Mixed results have been seen in research into the use of antalarmin and other CRF-1 antagonists in the treatment of drug addiction disorders. Tests of antalarmin on cocaine use in cocaine-addicted monkeys produced only slight reductions of use that were not statistically significant,[15] however in tests on cocaine-addicted rats, antalarmin did prevent dose escalation with prolonged use, suggesting that it might stabilise cocaine use and prevent it increasing over time, although without consistently reducing it.[16]

Antalarmin also showed positive effects in reducing withdrawal syndrome from chronic opioid use,[17] and significantly reduced self-administration of ethanol in ethanol-addicted rodents.[18][19][20]


See also[edit]

References[edit]

  1. ^ Zoumakis E, Rice KC, Gold PW, Chrousos GP. Potential uses of corticotropin-releasing hormone antagonists. Annals of the New York Academy of Sciences. 2006 Nov;1083:239-51.
  2. ^ Webster EL, Lewis DB, Torpy DJ, Zachman EK, Rice KC, Chrousos GP. In vivo and in vitro characterization of antalarmin, a nonpeptide corticotropin-releasing hormone (CRH) receptor antagonist: suppression of pituitary ACTH release and peripheral inflammation. Endocrinology. 1996 Dec;137(12):5747-50.
  3. ^ Deak T, Nguyen KT, Ehrlich AL, Watkins LR, Spencer RL, Maier SF, Licinio J, Wong ML, Chrousos GP, Webster E, Gold PW. The impact of the nonpeptide corticotropin-releasing hormone antagonist antalarmin on behavioral and endocrine responses to stress. Endocrinology. 1999 Jan;140(1):79-86.
  4. ^ Nielsen DM, Carey GJ, Gold LH. Antidepressant-like activity of corticotropin-releasing factor type-1 receptor antagonists in mice. European Journal of Pharmacology. 2004 Sep 19;499(1-2):135-46.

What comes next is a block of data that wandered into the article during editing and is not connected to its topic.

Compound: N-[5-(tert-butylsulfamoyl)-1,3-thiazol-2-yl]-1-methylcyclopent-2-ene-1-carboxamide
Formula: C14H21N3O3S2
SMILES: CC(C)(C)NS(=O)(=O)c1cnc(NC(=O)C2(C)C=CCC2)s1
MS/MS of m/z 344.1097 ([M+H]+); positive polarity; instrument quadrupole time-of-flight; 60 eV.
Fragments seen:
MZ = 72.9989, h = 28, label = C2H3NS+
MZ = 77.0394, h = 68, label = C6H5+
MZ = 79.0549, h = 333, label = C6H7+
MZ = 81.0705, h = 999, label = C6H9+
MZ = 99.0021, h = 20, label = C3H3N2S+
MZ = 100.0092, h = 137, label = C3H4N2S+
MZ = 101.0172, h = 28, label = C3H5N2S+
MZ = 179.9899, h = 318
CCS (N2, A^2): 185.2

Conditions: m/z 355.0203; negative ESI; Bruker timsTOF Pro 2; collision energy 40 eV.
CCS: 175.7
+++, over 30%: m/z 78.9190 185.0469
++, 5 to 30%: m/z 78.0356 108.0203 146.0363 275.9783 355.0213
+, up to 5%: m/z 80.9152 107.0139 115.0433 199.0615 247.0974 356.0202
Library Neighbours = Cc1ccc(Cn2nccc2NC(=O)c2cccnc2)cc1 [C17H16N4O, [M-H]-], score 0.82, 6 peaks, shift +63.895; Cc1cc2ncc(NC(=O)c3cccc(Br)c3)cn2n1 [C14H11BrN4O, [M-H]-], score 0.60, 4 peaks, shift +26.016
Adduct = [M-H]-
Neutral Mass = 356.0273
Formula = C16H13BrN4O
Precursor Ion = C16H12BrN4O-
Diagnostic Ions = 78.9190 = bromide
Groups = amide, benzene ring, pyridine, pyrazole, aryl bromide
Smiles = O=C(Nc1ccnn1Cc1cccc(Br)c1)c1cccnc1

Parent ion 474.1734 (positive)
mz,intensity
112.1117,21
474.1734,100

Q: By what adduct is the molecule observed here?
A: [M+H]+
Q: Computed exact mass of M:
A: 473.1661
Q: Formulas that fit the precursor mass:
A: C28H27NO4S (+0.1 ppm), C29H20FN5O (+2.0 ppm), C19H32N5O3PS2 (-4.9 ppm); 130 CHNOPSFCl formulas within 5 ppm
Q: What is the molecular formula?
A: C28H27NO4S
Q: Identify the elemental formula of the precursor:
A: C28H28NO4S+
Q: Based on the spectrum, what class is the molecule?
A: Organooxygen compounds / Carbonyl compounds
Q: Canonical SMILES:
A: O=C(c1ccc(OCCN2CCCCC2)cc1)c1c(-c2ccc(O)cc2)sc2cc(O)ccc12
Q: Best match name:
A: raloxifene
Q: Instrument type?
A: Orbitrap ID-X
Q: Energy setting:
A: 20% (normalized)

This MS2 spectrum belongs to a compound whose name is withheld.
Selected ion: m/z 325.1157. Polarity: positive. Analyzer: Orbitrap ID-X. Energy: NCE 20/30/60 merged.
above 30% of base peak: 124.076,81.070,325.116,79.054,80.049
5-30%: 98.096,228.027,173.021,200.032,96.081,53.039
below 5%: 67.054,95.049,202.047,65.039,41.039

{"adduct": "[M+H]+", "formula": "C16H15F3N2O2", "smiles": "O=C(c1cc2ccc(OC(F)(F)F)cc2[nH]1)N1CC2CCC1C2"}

5. ^ McCarthy JR, Heinrichs SC, Grigoriadis DE. Recent advances with the CRF1 receptor: design of small molecule inhibitors, receptor subtypes and clinical indications. Current Pharmaceutical Design. 1999 May;5(5):289-315.
  6. ^ Jutkiewicz EM, Wood SK, Woods JH. The effects of CRF antagonists, antalarmin, CP154,526, LWH234, and R121919, in the forced swim test and on swim-induced increases in adrenocorticotropin in rats. Psychopharmacology (Berlin). 2005 July; 180(2): 215–223.
  7. ^ Ducottet C, Griebel G, Belzung C. Effects of the selective nonpeptide corticotropin-releasing factor receptor 1 antagonist antalarmin in the chronic mild stress model of depression in mice. Progress in Neuropsychopharmacology and Biological Psychiatry. 2003 Jun;27(4):625-31.
  8. ^ Zorrilla EP, Valdez GR, Nozulak J, Koob GF, Markou A. Effects of antalarmin, a CRF type 1 receptor antagonist, on anxiety-like behavior and motor activation in the rat. Brain Research. 2002 Oct 18;952(2):188-99.